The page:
By Maureen Bisognano
The need for greater healthcare value affects us all. Employers and even local governments are recognizing that increases in healthcare costs are causing very difficult decisions elsewhere. For example, company executives may see that increases in health insurance premiums are causing them to hold wage increases down, or perhaps they are looking at the effect on productivity when employees miss work due to chronic illness and wondering if there are ways to prevent these occurrences from happening and the associated impact on productivity.
What I'm seeing is very different conversations taking place between company leaders and hospitals and between payers and hospitals. In this time of healthcare reform, people are being very creative about coming together and examining where cost increases are being driven, and how we might collaborate to reduce costs.
At the Institute for Healthcare Improvement (IHI), we define the key ingredients for improvement in this way: Leaders need to build will, ideas, and execution. First, by "will," we mean that leaders need to create excitement and urgency about the need to change. They need to not only identify performance gaps but also build engagement to do something about these gaps because change is a challenge. Second, leaders need new ideas because doing things the same way with the same models will not produce better outcomes. And third, leaders need capable execution to implement these changes.
When leaders across the industry get together through formal collaborative initiatives-such as IHI's Impacting Cost + Quality-it builds on their will, ideas, and execution. When I'm at an Impacting Cost + Quality meeting, I see the exchange of diverse perspectives and ideas as senior clinical leaders and CFOs come together, CMOs sit with CIOs, or leaders from different hospitals discuss their particular challenges. The learning system that happens among the participants is quite energizing.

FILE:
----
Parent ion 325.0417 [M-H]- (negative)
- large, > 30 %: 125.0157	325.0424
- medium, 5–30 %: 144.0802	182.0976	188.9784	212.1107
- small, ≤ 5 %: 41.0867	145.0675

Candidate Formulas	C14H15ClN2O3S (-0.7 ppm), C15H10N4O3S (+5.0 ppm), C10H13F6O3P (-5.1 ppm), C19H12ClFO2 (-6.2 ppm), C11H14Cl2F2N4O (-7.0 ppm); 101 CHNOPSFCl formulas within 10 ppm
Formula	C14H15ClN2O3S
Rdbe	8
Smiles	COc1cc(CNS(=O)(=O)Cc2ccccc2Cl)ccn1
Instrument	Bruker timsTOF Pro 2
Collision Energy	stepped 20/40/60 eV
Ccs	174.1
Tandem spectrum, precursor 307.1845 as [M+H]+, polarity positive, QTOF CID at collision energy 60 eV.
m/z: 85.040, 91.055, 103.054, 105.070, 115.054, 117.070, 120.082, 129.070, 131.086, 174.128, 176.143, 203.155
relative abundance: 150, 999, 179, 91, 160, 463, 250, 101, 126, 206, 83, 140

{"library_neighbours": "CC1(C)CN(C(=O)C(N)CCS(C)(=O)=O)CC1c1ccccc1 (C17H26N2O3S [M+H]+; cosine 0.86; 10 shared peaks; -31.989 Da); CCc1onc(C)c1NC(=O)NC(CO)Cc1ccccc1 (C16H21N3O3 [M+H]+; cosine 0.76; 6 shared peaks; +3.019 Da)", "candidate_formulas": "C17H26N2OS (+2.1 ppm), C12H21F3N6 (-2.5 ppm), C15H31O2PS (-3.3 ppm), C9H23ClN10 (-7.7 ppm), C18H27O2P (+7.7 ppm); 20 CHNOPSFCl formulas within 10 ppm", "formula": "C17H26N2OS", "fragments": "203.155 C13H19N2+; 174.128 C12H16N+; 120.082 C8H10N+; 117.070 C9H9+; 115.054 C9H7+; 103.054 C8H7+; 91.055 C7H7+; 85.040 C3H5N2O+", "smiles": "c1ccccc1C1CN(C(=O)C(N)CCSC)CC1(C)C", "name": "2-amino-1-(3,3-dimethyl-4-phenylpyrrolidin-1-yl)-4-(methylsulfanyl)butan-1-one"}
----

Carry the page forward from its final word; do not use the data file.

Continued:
Also, the sharing of data that occurs through such initiatives is crucial. I will frequently ask executives four questions.Do you know how good you are? Do you know where you stand relative to the best? These two questions are about whether leaders are really in touch with what their organizations' performance looks like and what quality looks like. When leaders are looking only at their own data, they often have a misperception about gaps between their performance and the best. In a formal improvement collaborative, executives share their report cards with one another and examine how high performers came to excel in a particular area. When leaders recognize their particular gaps compared with others, the learning can be profound.Do you know where your variation is? This question encourages leaders to really dig into their performance issues. Simply looking at average rate covers up a lot. When executives look closer, they usually locate varying levels of performers. Seeing these differences gives them new will and ideas for ways to improve performance as a whole.Do you know your rate of improvement over time? Many executives look at quarterly or monthly reports, and they recognize that they're getting better year over year. But when they actually trend data out over time, they typically get a deep sense of the need to speed these improvements.